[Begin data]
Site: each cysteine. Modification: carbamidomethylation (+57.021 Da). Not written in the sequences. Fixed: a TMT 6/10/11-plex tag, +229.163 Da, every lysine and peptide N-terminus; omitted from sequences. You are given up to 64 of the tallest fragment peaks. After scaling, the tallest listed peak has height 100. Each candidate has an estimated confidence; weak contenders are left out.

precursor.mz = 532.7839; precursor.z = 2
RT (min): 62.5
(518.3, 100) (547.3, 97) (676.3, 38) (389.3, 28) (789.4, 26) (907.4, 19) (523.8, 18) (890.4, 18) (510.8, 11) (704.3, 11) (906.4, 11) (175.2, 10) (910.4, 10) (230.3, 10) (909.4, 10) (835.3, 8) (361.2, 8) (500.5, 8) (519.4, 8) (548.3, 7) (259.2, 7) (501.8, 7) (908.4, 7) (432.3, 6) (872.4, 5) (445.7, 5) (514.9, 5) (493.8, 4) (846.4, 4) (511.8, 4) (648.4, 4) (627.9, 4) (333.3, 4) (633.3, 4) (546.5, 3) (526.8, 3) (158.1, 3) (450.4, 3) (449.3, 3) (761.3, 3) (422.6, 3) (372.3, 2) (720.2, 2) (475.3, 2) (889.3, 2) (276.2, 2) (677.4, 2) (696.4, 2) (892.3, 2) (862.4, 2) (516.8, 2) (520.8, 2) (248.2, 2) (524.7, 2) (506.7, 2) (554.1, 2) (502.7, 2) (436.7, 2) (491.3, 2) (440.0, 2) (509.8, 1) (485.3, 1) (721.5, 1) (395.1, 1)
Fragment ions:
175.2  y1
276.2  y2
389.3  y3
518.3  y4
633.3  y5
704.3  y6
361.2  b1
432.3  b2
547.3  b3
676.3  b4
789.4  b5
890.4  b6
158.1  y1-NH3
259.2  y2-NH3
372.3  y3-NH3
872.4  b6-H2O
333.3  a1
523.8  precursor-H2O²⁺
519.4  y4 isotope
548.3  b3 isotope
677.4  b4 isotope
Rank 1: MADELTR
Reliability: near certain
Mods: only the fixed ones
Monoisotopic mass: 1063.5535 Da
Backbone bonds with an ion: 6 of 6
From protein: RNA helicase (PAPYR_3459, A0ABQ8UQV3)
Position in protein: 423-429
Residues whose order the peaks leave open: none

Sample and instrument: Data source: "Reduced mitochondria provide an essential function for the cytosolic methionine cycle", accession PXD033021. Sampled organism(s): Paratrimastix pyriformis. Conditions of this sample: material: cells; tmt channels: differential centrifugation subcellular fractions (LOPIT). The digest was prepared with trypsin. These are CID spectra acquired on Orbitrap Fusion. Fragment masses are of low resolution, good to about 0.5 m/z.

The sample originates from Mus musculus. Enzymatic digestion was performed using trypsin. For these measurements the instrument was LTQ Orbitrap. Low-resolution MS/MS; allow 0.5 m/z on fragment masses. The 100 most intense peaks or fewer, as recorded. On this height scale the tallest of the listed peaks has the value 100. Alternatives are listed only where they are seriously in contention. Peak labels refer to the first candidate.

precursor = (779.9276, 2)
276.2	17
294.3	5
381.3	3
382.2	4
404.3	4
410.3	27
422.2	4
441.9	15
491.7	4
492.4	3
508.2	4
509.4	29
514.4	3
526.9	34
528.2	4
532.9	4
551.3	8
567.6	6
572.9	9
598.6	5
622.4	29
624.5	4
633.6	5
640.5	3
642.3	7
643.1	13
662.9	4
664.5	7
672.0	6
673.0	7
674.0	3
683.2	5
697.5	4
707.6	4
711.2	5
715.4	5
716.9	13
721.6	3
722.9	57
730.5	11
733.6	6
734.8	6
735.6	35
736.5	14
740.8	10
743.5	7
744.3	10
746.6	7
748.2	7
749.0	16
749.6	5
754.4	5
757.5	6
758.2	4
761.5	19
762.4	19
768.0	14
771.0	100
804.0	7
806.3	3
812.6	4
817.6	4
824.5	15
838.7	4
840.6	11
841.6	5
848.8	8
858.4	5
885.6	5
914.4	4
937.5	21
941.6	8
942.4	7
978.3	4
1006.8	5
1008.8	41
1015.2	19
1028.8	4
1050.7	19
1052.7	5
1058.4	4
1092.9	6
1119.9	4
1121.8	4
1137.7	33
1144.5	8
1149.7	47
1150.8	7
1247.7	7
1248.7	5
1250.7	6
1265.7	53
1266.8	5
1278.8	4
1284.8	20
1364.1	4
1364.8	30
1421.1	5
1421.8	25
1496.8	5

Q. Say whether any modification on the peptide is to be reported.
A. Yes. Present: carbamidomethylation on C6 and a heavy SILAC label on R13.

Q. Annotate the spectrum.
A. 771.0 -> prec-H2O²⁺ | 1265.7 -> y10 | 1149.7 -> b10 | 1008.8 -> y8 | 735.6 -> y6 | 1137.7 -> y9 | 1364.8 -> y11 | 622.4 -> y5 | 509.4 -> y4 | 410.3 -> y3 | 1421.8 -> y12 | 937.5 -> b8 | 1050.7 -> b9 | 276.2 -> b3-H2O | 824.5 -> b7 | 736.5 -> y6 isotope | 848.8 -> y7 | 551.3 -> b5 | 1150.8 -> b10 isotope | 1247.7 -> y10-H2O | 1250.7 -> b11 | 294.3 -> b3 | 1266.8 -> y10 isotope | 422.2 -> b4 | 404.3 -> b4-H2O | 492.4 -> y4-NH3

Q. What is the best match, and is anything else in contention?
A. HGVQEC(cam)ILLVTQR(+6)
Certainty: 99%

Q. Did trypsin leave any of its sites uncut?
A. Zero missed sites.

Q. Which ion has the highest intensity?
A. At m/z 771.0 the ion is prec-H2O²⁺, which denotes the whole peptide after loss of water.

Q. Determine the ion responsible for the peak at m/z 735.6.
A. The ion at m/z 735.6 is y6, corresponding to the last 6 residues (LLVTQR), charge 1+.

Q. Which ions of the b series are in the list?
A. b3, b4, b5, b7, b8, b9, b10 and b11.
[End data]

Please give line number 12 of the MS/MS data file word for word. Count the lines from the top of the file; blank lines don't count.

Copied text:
361.2  b1